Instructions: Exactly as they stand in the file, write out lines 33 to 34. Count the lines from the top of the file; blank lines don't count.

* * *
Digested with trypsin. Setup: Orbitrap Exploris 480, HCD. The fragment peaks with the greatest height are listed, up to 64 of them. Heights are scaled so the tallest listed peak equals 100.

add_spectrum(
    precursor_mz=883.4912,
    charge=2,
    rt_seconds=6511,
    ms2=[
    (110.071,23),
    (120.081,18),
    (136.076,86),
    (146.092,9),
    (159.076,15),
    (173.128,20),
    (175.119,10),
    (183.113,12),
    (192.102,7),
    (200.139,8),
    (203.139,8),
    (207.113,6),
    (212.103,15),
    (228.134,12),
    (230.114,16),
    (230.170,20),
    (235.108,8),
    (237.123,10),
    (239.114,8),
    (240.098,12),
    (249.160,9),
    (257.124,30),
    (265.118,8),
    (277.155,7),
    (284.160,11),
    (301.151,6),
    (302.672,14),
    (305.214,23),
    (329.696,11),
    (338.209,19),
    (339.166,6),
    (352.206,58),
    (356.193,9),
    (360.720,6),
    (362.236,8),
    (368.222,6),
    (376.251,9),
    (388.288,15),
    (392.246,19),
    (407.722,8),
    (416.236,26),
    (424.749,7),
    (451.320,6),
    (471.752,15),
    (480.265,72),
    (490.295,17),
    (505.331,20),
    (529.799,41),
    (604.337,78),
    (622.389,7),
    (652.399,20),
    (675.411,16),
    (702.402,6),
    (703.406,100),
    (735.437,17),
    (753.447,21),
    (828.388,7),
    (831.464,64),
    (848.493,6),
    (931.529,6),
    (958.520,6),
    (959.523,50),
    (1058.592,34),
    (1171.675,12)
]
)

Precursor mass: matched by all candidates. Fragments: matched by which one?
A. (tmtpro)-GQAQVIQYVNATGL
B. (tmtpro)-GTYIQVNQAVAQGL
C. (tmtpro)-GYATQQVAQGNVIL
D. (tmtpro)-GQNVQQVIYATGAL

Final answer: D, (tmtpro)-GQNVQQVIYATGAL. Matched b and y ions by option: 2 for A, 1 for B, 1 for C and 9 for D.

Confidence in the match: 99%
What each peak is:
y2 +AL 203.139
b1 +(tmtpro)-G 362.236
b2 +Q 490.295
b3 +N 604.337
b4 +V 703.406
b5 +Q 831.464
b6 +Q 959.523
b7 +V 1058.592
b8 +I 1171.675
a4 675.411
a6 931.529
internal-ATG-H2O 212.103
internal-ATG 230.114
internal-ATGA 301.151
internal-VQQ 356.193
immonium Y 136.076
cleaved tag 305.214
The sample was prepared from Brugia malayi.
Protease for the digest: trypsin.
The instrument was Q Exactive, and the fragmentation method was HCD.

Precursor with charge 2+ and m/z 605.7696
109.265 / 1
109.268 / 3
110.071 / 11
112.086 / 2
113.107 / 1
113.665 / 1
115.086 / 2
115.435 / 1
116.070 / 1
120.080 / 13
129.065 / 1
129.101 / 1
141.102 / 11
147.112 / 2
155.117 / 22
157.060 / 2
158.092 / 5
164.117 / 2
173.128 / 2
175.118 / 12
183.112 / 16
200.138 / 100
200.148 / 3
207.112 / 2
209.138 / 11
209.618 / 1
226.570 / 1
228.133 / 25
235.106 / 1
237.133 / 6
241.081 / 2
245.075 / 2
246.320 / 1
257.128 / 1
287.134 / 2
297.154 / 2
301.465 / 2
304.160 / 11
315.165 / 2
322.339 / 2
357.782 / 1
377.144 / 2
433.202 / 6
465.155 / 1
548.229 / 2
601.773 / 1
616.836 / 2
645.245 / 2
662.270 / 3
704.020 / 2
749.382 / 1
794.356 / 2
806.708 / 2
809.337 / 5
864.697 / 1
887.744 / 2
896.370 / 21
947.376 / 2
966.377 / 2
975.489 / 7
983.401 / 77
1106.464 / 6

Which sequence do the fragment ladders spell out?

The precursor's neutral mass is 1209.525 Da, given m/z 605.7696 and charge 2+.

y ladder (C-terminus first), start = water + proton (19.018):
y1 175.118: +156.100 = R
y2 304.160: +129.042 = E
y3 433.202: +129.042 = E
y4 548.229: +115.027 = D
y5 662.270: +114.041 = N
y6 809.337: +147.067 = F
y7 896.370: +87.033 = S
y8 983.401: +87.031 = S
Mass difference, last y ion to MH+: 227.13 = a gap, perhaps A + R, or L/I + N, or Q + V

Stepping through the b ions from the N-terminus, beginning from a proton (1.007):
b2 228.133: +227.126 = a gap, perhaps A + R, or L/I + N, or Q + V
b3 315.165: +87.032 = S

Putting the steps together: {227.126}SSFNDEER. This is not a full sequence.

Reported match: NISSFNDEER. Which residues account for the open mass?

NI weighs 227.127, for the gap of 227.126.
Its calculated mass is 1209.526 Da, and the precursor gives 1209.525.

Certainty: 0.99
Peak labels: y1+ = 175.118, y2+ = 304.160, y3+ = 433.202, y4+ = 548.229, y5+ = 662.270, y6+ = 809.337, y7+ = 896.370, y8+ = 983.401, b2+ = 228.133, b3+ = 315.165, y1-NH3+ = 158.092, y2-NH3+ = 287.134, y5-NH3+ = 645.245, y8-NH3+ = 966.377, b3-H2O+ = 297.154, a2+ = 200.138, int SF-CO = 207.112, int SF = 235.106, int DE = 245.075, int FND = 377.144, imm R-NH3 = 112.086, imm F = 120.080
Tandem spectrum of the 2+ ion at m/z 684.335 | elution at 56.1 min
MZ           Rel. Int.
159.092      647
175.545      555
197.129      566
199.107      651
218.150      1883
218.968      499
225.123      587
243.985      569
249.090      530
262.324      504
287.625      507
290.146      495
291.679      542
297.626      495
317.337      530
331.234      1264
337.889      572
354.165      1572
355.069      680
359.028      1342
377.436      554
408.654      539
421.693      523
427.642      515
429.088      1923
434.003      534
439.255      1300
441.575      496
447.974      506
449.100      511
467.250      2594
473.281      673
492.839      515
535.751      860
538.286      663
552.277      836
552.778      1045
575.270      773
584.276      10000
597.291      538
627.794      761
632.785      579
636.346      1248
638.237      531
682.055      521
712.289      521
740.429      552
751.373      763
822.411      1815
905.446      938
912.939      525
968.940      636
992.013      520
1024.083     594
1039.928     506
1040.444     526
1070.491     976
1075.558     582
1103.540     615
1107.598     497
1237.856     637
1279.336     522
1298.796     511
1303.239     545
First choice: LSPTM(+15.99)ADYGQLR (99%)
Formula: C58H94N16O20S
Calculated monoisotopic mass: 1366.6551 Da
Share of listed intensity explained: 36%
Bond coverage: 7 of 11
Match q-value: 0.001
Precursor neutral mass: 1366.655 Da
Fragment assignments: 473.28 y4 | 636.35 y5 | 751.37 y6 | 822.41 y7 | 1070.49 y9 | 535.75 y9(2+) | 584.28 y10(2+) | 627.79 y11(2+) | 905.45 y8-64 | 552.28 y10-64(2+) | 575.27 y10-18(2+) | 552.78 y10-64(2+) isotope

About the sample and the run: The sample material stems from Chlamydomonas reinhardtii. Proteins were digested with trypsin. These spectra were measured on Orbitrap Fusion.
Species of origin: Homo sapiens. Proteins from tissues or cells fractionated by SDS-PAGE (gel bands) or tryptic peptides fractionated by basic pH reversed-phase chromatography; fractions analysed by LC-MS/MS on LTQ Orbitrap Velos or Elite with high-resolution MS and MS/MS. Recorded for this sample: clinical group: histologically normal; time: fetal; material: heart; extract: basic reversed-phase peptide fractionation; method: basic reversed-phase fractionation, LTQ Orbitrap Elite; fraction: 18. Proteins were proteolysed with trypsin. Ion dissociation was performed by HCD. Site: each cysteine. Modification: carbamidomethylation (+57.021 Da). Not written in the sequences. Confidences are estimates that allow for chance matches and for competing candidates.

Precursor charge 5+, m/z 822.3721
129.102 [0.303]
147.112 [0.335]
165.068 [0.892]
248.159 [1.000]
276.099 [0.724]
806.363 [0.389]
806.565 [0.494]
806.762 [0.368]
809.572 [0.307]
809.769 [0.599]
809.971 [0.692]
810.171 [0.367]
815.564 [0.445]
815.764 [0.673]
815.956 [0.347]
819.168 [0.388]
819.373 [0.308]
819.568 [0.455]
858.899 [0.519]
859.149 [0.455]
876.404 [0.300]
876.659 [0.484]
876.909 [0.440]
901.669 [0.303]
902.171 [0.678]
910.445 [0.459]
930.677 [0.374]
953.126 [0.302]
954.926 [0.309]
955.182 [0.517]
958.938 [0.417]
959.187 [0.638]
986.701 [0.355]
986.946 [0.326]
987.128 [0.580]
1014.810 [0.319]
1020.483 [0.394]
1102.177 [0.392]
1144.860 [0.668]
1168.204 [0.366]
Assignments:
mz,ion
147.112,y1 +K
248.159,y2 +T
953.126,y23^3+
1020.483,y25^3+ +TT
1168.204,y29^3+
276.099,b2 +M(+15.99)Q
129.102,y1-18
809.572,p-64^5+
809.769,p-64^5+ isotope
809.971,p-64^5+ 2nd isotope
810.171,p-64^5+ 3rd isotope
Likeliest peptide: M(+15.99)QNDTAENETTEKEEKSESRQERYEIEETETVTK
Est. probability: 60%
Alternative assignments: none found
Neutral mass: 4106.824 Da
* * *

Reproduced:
    (302.672,14),
    (305.214,23),